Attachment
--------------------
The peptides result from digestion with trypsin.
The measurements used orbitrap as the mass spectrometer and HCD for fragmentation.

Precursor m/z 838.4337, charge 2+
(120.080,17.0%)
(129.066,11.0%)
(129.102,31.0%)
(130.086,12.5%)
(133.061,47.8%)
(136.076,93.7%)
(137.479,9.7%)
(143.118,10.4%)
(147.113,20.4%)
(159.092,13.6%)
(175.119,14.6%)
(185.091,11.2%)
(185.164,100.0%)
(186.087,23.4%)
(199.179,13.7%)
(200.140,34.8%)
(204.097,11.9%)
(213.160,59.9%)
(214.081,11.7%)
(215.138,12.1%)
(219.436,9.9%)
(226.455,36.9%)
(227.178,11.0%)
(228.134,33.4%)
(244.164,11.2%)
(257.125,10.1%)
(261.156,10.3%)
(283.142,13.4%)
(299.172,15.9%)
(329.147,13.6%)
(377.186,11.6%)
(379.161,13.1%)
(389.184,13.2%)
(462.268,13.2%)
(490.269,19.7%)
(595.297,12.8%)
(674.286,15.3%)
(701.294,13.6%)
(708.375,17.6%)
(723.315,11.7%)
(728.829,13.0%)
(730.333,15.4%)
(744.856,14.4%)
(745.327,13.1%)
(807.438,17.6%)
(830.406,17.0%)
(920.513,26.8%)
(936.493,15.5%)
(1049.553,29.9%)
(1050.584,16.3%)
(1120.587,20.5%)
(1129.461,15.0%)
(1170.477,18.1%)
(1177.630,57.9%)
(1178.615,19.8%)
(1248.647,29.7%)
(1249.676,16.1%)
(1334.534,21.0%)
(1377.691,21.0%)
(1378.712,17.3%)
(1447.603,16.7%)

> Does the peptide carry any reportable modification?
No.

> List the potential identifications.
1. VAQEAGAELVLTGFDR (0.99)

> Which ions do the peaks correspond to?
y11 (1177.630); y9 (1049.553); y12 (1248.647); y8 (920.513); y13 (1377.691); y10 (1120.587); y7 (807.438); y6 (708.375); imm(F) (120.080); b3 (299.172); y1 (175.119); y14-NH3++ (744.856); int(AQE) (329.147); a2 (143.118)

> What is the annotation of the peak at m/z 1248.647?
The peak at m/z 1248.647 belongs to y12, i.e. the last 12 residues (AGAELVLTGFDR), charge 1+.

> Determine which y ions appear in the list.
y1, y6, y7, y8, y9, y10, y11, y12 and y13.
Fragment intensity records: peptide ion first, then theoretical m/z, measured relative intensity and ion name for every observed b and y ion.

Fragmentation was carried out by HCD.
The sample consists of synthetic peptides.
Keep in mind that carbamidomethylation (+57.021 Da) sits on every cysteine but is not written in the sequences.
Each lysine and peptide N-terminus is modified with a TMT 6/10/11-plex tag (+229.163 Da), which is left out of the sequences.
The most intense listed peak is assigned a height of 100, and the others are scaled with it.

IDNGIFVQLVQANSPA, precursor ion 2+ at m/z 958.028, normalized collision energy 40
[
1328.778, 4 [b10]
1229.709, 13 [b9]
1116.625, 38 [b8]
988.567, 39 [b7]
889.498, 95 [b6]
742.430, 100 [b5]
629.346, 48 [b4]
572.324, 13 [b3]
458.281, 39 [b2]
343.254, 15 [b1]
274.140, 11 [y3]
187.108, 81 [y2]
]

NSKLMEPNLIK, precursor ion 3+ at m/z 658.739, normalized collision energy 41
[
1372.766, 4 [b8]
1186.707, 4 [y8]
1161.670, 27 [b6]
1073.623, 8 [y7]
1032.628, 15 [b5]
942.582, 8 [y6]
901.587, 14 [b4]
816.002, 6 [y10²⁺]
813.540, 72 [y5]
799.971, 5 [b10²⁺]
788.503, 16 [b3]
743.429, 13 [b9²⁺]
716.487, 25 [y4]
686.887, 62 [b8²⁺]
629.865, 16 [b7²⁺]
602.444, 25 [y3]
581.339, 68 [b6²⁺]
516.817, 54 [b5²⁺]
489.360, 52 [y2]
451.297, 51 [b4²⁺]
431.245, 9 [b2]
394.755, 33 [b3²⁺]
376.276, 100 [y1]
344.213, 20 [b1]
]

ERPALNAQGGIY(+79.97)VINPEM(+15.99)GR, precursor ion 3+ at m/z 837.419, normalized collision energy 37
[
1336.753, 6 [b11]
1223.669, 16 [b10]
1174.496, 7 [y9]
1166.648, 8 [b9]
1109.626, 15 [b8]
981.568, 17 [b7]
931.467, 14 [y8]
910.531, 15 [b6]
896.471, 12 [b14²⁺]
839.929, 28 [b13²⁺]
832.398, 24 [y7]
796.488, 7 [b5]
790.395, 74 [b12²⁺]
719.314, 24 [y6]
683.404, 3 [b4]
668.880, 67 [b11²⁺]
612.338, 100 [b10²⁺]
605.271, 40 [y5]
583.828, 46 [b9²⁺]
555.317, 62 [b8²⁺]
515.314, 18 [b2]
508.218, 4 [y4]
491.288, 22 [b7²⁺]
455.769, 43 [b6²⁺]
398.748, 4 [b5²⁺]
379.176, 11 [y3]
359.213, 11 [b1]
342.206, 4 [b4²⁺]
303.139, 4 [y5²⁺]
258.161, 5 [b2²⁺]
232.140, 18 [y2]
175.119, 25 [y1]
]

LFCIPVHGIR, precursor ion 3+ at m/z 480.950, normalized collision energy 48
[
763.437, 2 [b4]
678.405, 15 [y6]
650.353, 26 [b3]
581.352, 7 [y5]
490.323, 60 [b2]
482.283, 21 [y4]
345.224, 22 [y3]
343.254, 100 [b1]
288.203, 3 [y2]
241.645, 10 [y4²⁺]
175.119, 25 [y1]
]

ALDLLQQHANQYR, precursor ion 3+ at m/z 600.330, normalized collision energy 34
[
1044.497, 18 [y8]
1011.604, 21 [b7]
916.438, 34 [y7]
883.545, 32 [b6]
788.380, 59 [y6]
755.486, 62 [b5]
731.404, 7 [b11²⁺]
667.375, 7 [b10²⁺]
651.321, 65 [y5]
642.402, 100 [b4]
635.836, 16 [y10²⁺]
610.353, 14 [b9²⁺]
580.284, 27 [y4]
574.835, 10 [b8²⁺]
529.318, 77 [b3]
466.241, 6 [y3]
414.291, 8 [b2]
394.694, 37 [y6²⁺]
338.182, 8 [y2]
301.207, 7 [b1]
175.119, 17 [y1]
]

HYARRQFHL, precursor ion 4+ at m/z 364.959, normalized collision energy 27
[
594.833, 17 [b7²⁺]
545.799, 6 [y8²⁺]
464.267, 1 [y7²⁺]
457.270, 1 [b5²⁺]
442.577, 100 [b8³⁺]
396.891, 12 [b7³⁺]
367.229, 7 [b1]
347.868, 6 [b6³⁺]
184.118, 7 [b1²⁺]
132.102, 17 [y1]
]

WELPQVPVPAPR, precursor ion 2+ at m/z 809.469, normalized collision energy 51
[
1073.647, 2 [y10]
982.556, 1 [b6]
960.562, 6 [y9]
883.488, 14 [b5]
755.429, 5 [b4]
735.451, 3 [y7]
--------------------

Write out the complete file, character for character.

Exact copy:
The peptides result from digestion with trypsin.
The measurements used orbitrap as the mass spectrometer and HCD for fragmentation.

Precursor m/z 838.4337, charge 2+
(120.080,17.0%)
(129.066,11.0%)
(129.102,31.0%)
(130.086,12.5%)
(133.061,47.8%)
(136.076,93.7%)
(137.479,9.7%)
(143.118,10.4%)
(147.113,20.4%)
(159.092,13.6%)
(175.119,14.6%)
(185.091,11.2%)
(185.164,100.0%)
(186.087,23.4%)
(199.179,13.7%)
(200.140,34.8%)
(204.097,11.9%)
(213.160,59.9%)
(214.081,11.7%)
(215.138,12.1%)
(219.436,9.9%)
(226.455,36.9%)
(227.178,11.0%)
(228.134,33.4%)
(244.164,11.2%)
(257.125,10.1%)
(261.156,10.3%)
(283.142,13.4%)
(299.172,15.9%)
(329.147,13.6%)
(377.186,11.6%)
(379.161,13.1%)
(389.184,13.2%)
(462.268,13.2%)
(490.269,19.7%)
(595.297,12.8%)
(674.286,15.3%)
(701.294,13.6%)
(708.375,17.6%)
(723.315,11.7%)
(728.829,13.0%)
(730.333,15.4%)
(744.856,14.4%)
(745.327,13.1%)
(807.438,17.6%)
(830.406,17.0%)
(920.513,26.8%)
(936.493,15.5%)
(1049.553,29.9%)
(1050.584,16.3%)
(1120.587,20.5%)
(1129.461,15.0%)
(1170.477,18.1%)
(1177.630,57.9%)
(1178.615,19.8%)
(1248.647,29.7%)
(1249.676,16.1%)
(1334.534,21.0%)
(1377.691,21.0%)
(1378.712,17.3%)
(1447.603,16.7%)

> Does the peptide carry any reportable modification?
No.

> List the potential identifications.
1. VAQEAGAELVLTGFDR (0.99)

> Which ions do the peaks correspond to?
y11 (1177.630); y9 (1049.553); y12 (1248.647); y8 (920.513); y13 (1377.691); y10 (1120.587); y7 (807.438); y6 (708.375); imm(F) (120.080); b3 (299.172); y1 (175.119); y14-NH3++ (744.856); int(AQE) (329.147); a2 (143.118)

> What is the annotation of the peak at m/z 1248.647?
The peak at m/z 1248.647 belongs to y12, i.e. the last 12 residues (AGAELVLTGFDR), charge 1+.

> Determine which y ions appear in the list.
y1, y6, y7, y8, y9, y10, y11, y12 and y13.
Fragment intensity records: peptide ion first, then theoretical m/z, measured relative intensity and ion name for every observed b and y ion.

Fragmentation was carried out by HCD.
The sample consists of synthetic peptides.
Keep in mind that carbamidomethylation (+57.021 Da) sits on every cysteine but is not written in the sequences.
Each lysine and peptide N-terminus is modified with a TMT 6/10/11-plex tag (+229.163 Da), which is left out of the sequences.
The most intense listed peak is assigned a height of 100, and the others are scaled with it.

IDNGIFVQLVQANSPA, precursor ion 2+ at m/z 958.028, normalized collision energy 40
[
1328.778, 4 [b10]
1229.709, 13 [b9]
1116.625, 38 [b8]
988.567, 39 [b7]
889.498, 95 [b6]
742.430, 100 [b5]
629.346, 48 [b4]
572.324, 13 [b3]
458.281, 39 [b2]
343.254, 15 [b1]
274.140, 11 [y3]
187.108, 81 [y2]
]

NSKLMEPNLIK, precursor ion 3+ at m/z 658.739, normalized collision energy 41
[
1372.766, 4 [b8]
1186.707, 4 [y8]
1161.670, 27 [b6]
1073.623, 8 [y7]
1032.628, 15 [b5]
942.582, 8 [y6]
901.587, 14 [b4]
816.002, 6 [y10²⁺]
813.540, 72 [y5]
799.971, 5 [b10²⁺]
788.503, 16 [b3]
743.429, 13 [b9²⁺]
716.487, 25 [y4]
686.887, 62 [b8²⁺]
629.865, 16 [b7²⁺]
602.444, 25 [y3]
581.339, 68 [b6²⁺]
516.817, 54 [b5²⁺]
489.360, 52 [y2]
451.297, 51 [b4²⁺]
431.245, 9 [b2]
394.755, 33 [b3²⁺]
376.276, 100 [y1]
344.213, 20 [b1]
]

ERPALNAQGGIY(+79.97)VINPEM(+15.99)GR, precursor ion 3+ at m/z 837.419, normalized collision energy 37
[
1336.753, 6 [b11]
1223.669, 16 [b10]
1174.496, 7 [y9]
1166.648, 8 [b9]
1109.626, 15 [b8]
981.568, 17 [b7]
931.467, 14 [y8]
910.531, 15 [b6]
896.471, 12 [b14²⁺]
839.929, 28 [b13²⁺]
832.398, 24 [y7]
796.488, 7 [b5]
790.395, 74 [b12²⁺]
719.314, 24 [y6]
683.404, 3 [b4]
668.880, 67 [b11²⁺]
612.338, 100 [b10²⁺]
605.271, 40 [y5]
583.828, 46 [b9²⁺]
555.317, 62 [b8²⁺]
515.314, 18 [b2]
508.218, 4 [y4]
491.288, 22 [b7²⁺]
455.769, 43 [b6²⁺]
398.748, 4 [b5²⁺]
379.176, 11 [y3]
359.213, 11 [b1]
342.206, 4 [b4²⁺]
303.139, 4 [y5²⁺]
258.161, 5 [b2²⁺]
232.140, 18 [y2]
175.119, 25 [y1]
]

LFCIPVHGIR, precursor ion 3+ at m/z 480.950, normalized collision energy 48
[
763.437, 2 [b4]
678.405, 15 [y6]
650.353, 26 [b3]
581.352, 7 [y5]
490.323, 60 [b2]
482.283, 21 [y4]
345.224, 22 [y3]
343.254, 100 [b1]
288.203, 3 [y2]
241.645, 10 [y4²⁺]
175.119, 25 [y1]
]

ALDLLQQHANQYR, precursor ion 3+ at m/z 600.330, normalized collision energy 34
[
1044.497, 18 [y8]
1011.604, 21 [b7]
916.438, 34 [y7]
883.545, 32 [b6]
788.380, 59 [y6]
755.486, 62 [b5]
731.404, 7 [b11²⁺]
667.375, 7 [b10²⁺]
651.321, 65 [y5]
642.402, 100 [b4]
635.836, 16 [y10²⁺]
610.353, 14 [b9²⁺]
580.284, 27 [y4]
574.835, 10 [b8²⁺]
529.318, 77 [b3]
466.241, 6 [y3]
414.291, 8 [b2]
394.694, 37 [y6²⁺]
338.182, 8 [y2]
301.207, 7 [b1]
175.119, 17 [y1]
]

HYARRQFHL, precursor ion 4+ at m/z 364.959, normalized collision energy 27
[
594.833, 17 [b7²⁺]
545.799, 6 [y8²⁺]
464.267, 1 [y7²⁺]
457.270, 1 [b5²⁺]
442.577, 100 [b8³⁺]
396.891, 12 [b7³⁺]
367.229, 7 [b1]
347.868, 6 [b6³⁺]
184.118, 7 [b1²⁺]
132.102, 17 [y1]
]

WELPQVPVPAPR, precursor ion 2+ at m/z 809.469, normalized collision energy 51
[
1073.647, 2 [y10]
982.556, 1 [b6]
960.562, 6 [y9]
883.488, 14 [b5]
755.429, 5 [b4]
735.451, 3 [y7]